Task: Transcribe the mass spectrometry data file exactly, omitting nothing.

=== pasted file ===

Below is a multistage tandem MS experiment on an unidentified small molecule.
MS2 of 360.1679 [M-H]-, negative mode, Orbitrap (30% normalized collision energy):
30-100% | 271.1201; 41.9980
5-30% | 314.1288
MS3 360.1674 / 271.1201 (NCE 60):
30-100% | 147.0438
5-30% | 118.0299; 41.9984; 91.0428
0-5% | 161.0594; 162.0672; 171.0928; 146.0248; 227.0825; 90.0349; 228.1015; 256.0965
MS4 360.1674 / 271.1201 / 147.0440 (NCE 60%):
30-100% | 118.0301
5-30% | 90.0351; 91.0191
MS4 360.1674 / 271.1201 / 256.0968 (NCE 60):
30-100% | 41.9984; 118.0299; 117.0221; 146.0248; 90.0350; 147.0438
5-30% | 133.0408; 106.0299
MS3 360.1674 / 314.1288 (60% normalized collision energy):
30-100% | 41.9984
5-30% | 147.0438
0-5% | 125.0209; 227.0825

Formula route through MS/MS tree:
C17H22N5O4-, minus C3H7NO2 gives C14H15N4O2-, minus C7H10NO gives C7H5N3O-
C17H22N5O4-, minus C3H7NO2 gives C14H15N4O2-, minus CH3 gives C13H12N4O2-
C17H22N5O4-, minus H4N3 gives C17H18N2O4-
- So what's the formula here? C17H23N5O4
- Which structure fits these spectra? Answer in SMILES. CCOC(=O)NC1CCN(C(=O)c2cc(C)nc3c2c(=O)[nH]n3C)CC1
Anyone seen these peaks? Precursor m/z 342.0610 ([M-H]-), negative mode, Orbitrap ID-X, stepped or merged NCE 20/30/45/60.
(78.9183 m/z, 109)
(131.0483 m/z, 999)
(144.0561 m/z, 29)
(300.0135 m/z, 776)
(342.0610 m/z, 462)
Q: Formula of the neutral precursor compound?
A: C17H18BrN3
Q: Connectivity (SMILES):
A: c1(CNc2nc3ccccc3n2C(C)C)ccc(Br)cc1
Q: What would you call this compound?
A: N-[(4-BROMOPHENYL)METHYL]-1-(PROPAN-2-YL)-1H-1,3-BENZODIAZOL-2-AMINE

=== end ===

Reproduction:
Below is a multistage tandem MS experiment on an unidentified small molecule.
MS2 of 360.1679 [M-H]-, negative mode, Orbitrap (30% normalized collision energy):
30-100% | 271.1201; 41.9980
5-30% | 314.1288
MS3 360.1674 / 271.1201 (NCE 60):
30-100% | 147.0438
5-30% | 118.0299; 41.9984; 91.0428
0-5% | 161.0594; 162.0672; 171.0928; 146.0248; 227.0825; 90.0349; 228.1015; 256.0965
MS4 360.1674 / 271.1201 / 147.0440 (NCE 60%):
30-100% | 118.0301
5-30% | 90.0351; 91.0191
MS4 360.1674 / 271.1201 / 256.0968 (NCE 60):
30-100% | 41.9984; 118.0299; 117.0221; 146.0248; 90.0350; 147.0438
5-30% | 133.0408; 106.0299
MS3 360.1674 / 314.1288 (60% normalized collision energy):
30-100% | 41.9984
5-30% | 147.0438
0-5% | 125.0209; 227.0825

Formula route through MS/MS tree:
C17H22N5O4-, minus C3H7NO2 gives C14H15N4O2-, minus C7H10NO gives C7H5N3O-
C17H22N5O4-, minus C3H7NO2 gives C14H15N4O2-, minus CH3 gives C13H12N4O2-
C17H22N5O4-, minus H4N3 gives C17H18N2O4-
- So what's the formula here? C17H23N5O4
- Which structure fits these spectra? Answer in SMILES. CCOC(=O)NC1CCN(C(=O)c2cc(C)nc3c2c(=O)[nH]n3C)CC1
Anyone seen these peaks? Precursor m/z 342.0610 ([M-H]-), negative mode, Orbitrap ID-X, stepped or merged NCE 20/30/45/60.
(78.9183 m/z, 109)
(131.0483 m/z, 999)
(144.0561 m/z, 29)
(300.0135 m/z, 776)
(342.0610 m/z, 462)
Q: Formula of the neutral precursor compound?
A: C17H18BrN3
Q: Connectivity (SMILES):
A: c1(CNc2nc3ccccc3n2C(C)C)ccc(Br)cc1
Q: What would you call this compound?
A: N-[(4-BROMOPHENYL)METHYL]-1-(PROPAN-2-YL)-1H-1,3-BENZODIAZOL-2-AMINE